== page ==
Our autotests fire up a wayland server from one of many example configurations. We have a whole set of example configurations that we run tests against, and it's easy to add more that we want to make sure work correctly. (I'm also thinking about user support, where we can ask to send us a problematic configuration written out to a json file, that we can then add to our unit tests, fix, and ensure that it never breaks again.
The wayland test server is only about 500 lines of relatively simple code, but it provides full functionality for setting up screens using the wayland protocol.
The real kwin_wayland will use the exact same library, on the server as we do in our tests, but instead of using "virtual screens", it does actually interact with the hardware, for example through libdrm on more sensible system or through libhybris on ones less so.
Kwin takes a more central role in our wayland story, as we move initial mode-setting there, it just makes to have it do run-time mode setting as well.
The next steps are to hook the server side of the protocol up in kwin_wayland's hardware backends.
In the back of my head are a few new features, which so far had a lower priority - first the core feature set needed to be made stable. There are three things which I'd like to see us doing:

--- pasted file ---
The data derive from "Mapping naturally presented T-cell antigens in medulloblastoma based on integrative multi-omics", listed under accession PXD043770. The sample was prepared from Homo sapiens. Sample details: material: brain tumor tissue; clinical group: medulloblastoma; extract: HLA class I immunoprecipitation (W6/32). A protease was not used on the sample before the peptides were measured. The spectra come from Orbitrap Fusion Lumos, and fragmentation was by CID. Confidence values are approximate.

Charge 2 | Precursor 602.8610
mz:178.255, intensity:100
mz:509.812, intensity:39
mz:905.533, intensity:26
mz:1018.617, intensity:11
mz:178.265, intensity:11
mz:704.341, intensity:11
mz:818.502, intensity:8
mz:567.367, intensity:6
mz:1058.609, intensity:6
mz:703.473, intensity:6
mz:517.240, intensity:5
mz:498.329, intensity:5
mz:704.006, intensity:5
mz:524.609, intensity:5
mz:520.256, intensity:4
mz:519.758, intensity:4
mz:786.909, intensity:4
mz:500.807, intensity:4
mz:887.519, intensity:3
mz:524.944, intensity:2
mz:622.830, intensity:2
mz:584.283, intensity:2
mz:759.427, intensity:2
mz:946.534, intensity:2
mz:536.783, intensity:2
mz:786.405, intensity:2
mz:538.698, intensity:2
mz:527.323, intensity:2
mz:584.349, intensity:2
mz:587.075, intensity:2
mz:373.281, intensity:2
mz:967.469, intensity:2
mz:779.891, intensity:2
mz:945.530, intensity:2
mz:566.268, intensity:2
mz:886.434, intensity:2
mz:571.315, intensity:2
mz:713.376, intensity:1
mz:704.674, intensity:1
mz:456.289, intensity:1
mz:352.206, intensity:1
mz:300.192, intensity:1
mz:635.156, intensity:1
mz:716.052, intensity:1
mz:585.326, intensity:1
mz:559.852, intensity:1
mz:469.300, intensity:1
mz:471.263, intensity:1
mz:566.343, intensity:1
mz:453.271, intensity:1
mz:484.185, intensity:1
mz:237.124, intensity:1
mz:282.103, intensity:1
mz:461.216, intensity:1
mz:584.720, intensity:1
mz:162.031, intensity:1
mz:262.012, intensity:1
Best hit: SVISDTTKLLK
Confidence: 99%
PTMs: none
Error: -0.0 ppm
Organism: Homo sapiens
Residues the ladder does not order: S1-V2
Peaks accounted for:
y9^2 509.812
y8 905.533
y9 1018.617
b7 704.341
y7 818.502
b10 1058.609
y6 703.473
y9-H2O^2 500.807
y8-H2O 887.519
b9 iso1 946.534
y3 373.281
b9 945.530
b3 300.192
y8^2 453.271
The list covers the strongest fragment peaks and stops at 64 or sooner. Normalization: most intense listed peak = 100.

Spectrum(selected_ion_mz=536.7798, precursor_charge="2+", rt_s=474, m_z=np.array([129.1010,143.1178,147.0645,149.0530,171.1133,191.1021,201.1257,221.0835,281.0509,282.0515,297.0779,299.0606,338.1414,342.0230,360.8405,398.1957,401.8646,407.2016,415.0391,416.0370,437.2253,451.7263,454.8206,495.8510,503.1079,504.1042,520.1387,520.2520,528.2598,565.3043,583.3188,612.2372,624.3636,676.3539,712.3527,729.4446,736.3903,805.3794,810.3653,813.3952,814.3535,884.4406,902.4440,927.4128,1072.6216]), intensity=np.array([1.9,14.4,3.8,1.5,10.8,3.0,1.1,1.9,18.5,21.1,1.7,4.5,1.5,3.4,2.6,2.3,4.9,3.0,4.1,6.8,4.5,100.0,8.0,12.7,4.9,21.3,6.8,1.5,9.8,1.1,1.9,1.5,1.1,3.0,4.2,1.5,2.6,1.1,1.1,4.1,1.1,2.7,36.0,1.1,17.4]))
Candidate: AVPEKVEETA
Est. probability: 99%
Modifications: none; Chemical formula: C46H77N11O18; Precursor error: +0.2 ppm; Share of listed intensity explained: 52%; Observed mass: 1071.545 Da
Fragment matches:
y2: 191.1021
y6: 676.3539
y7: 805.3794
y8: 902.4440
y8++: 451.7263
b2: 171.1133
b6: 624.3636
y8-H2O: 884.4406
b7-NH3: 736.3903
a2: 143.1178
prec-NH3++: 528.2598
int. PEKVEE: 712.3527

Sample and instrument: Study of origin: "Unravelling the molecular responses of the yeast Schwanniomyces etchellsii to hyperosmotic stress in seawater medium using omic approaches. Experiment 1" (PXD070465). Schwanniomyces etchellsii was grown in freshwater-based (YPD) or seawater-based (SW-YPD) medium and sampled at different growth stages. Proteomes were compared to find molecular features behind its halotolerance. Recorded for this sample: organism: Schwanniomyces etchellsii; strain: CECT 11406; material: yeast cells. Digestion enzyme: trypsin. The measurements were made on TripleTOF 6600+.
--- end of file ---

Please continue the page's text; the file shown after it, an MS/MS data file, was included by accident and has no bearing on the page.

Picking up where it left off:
- per-display scaling - This is an interesting one. I'd love to be able to specify a floating point scaling factor. Wayland's wl_output interface, which represents the application clients, only provides int-precision. I think that sucks since there is a lot of hardware around where a scaling factor of 1 is to small, and 2 is too high. That's pretty much everything between 140 and 190 DPI according to my eyesight, your mileage may vary here. I'm wondering if I should go ahead and add the necessary API's at least on our end of the stack to allow better than integer precision.
Also, of course we want the scaling be controlled per display (and not globally for all displays, as it is on X11), but that's in fact already solved by just using wayland semantics - it needs to be fixed on the rendering side now.